"We are in this race to win despite the desperate efforts by the Romney campaign to try and say that "a vote for me is a vote for McCain". Actually, a vote for me is a vote for me! And it's a vote to say no to the underhanded efforts of the Romney campaign and his wholly-owned talk radio backers who are repeating that nonsense. We have outlasted Rudy, Fred, and others who were supposed to be the winners. Only 8% of the Republican delegates have been selected, and we have about the same number of delegates as McCain or Romney. We are in it to win."
Huckabee, I think, stood out in this debate as the one who made sense, talked as ordinary people do, and rose above politics. That may have scored. He connected. And that’s a problem for Romney, who would like to become the alternative to John McCain among conservatives who oppose the Arizona senator. But he has very tough competition from Huckabee, who’s forcing people to re-think his run at a time when he was supposed to be out of the game.
But this has always been the way he’s worked: Romney uses money to stay competitive. Huckabee has debates.
I don’t think McCain made many gains – and I think he may have caused people to re-think the race. I don’t think this was his strongest night, not because he was under attack. But because he wasn’t a straight talker. He talked very much like a politician. He was making a lot of charges at Romney – some of which, like the timetable charge, seemed very questionable.
A couple of Romney’s answers were quite good, particularly on the Iraq timetables issue. I don’t think he did himself any harm. But I think the one who really helped himself was Huckabee.
All in all: Huckabee gained ground, McCain probably lost ground, and Romney didn’t help or hurt himself – although he did effectively defend himself. McCain sounded petty – and that’s not the McCain voters know and like.
But to the extent that Huckabee may have made any gains from his performance, Romney’s got bigger worries out of tonight than the Arizona senator.
by Steven Ertelt LifeNews.com Editor January 29, 2008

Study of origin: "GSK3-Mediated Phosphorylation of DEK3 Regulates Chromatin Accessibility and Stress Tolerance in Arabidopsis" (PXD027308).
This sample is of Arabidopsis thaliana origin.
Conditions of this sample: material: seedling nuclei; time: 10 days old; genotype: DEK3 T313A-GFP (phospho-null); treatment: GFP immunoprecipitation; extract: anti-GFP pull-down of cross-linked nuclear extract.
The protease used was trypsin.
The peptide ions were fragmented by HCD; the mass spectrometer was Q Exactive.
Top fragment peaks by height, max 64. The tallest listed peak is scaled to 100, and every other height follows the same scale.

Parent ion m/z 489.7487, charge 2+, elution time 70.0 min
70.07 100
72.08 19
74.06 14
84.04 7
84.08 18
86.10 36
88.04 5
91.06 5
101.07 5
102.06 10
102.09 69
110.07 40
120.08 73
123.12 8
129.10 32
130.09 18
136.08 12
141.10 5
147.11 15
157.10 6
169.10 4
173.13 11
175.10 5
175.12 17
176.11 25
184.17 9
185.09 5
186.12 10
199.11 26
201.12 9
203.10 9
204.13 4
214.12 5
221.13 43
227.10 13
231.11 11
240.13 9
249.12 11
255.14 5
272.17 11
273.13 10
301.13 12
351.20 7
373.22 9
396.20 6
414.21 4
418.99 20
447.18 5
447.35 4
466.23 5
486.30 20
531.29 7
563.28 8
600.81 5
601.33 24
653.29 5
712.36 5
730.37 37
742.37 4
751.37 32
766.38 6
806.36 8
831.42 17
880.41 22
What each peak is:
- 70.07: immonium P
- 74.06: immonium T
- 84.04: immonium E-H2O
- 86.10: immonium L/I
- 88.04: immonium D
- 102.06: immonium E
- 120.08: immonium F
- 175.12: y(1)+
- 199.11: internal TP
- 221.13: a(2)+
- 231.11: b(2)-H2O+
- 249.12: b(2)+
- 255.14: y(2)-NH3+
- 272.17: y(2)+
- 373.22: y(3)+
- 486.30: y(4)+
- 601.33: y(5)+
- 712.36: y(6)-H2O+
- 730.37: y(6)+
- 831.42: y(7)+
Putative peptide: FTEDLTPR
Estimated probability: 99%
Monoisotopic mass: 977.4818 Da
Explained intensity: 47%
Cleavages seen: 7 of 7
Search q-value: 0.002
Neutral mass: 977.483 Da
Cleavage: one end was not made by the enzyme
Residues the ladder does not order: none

St. Petersburg, FL (LifeNews.com) -- Terri Schiavo's brother Bobby Schindler has endorsed Mike Huckabee for president and his support could help the former Arkansas governor receive more votes today in Florida. Schindler has been an outspoken advocate of the disabled and his family's foundation has helped patients like Terri get appropriate medical treatment.
Schindler says he supports Huckabee for his views on the sanctity of life.
"I am pleased to announce my personal support of Governor Mike Huckabee’s candidacy for President of the United States," Schindler said, adding that the endorsement didn't represent the foundation.
"Governor Huckabee has a long and distinguished record of championing the rights of the unborn and vulnerable in our nation," Schindler added, according to a statement LifeNews.com obtained.
"His commitment to the cause of life makes him uniquely qualified to lead our nation through the moral and ethical quagmire that has resulted from 35 years of disrespect for innocent human life," Schindler added.
"I am confident that Governor Huckabee recognizes all life as having value and dignity and, as President, will not only fight to defend the lives of the unborn, but will fight with just as much passion to protect those who, like my sister Terri Schiavo, live with cognitive disabilities," Schindler concluded.
Terri was killed on March 31, 2005 when her former husband won a protracted legal battle against the Schindler family for the right to disconnect her feeding tube.
Doctors who examined Terri say she was not in a persistent vegetative state and that her condition could have been improved has she been given access to more medical care and rehabilitative treatment.
Michael Schiavo eventually founded a political action committee called TerriPAC to attack pro-life lawmakers who aided her family in their fight to save Terri's life. After violating FEC reporting requirements on numerous occasions and slapped with fines from the agency, Michael closed the group at the end of 2007.
The Schindler family started the Terri Schindler Schiavo Foundation and has helped disabled patients and opposed assisted suicide and euthanasia since Terri's death.